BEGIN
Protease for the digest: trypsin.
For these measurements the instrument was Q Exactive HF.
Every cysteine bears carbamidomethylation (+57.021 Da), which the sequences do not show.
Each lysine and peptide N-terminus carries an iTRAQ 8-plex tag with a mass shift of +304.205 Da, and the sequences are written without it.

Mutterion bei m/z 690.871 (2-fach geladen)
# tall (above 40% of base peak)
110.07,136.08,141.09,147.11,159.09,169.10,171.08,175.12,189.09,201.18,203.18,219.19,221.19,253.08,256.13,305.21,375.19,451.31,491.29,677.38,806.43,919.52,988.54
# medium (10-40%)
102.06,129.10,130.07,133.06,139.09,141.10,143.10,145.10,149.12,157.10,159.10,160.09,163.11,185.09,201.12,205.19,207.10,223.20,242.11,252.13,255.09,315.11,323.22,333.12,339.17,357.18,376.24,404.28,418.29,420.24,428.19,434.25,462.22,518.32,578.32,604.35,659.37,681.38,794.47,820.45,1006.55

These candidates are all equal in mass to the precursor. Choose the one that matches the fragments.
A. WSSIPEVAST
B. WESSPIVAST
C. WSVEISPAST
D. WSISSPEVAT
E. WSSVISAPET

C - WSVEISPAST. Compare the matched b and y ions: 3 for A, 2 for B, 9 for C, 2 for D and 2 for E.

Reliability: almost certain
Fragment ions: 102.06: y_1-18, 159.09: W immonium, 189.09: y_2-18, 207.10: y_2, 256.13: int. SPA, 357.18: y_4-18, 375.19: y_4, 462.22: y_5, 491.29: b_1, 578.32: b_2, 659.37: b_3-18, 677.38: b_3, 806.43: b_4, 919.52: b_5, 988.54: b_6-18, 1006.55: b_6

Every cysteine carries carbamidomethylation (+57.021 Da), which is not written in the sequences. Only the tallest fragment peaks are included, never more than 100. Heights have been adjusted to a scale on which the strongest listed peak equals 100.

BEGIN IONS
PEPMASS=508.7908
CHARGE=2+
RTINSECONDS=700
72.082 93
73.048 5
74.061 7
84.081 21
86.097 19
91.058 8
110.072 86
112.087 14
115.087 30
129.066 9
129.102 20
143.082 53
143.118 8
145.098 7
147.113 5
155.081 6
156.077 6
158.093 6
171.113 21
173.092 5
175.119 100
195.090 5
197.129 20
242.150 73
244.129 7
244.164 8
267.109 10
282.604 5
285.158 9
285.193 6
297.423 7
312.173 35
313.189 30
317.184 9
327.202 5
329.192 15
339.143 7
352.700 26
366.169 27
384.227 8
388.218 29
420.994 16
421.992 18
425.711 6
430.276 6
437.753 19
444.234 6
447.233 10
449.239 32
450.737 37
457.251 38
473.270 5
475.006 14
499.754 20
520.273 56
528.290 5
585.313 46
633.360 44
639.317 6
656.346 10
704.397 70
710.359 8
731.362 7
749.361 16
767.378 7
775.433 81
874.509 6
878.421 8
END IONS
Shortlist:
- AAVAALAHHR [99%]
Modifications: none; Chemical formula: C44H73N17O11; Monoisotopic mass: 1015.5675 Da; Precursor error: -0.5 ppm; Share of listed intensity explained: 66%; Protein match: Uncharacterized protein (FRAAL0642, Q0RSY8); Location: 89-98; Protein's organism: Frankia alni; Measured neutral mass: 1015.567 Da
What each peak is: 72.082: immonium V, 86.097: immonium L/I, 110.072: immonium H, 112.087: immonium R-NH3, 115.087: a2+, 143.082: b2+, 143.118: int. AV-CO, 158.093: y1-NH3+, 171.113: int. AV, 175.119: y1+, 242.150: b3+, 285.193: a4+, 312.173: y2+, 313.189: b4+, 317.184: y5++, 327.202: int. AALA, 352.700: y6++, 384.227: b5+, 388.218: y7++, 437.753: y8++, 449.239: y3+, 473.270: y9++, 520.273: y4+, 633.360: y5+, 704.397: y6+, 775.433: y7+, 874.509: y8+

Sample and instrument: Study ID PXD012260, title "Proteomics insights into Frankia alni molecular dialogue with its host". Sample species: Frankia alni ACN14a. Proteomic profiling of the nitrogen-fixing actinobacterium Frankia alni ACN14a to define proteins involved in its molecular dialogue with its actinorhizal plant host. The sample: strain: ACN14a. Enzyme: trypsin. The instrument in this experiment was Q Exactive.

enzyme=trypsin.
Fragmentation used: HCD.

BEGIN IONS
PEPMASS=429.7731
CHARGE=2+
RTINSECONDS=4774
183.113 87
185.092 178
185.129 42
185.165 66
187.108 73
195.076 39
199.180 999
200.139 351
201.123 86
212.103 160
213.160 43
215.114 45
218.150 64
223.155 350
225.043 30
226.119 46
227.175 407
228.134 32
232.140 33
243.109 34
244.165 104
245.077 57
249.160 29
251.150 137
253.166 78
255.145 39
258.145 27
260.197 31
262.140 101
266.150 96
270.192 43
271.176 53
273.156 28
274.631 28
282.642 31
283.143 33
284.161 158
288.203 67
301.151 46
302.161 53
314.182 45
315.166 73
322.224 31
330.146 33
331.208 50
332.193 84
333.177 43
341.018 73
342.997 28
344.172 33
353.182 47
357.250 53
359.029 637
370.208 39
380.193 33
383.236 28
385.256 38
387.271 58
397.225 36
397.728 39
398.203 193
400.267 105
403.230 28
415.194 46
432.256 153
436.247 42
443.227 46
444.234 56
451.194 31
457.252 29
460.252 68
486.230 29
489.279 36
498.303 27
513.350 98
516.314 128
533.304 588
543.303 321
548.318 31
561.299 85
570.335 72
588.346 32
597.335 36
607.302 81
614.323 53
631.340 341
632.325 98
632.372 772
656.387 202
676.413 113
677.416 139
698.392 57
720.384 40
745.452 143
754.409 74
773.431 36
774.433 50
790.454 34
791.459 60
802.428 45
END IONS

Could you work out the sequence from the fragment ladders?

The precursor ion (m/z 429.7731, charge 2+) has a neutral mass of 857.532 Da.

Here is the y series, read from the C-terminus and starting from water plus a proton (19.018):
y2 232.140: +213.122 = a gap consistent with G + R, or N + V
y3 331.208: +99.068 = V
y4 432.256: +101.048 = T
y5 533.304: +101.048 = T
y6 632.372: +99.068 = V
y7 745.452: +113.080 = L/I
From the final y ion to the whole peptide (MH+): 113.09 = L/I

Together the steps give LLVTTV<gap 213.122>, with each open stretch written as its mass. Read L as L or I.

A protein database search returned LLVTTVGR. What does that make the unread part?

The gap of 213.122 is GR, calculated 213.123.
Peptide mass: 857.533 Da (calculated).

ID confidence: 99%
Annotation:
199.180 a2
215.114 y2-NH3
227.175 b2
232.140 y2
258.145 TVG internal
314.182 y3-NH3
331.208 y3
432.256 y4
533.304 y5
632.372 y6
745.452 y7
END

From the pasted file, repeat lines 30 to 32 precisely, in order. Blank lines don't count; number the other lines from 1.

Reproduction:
110.072 86
112.087 14
115.087 30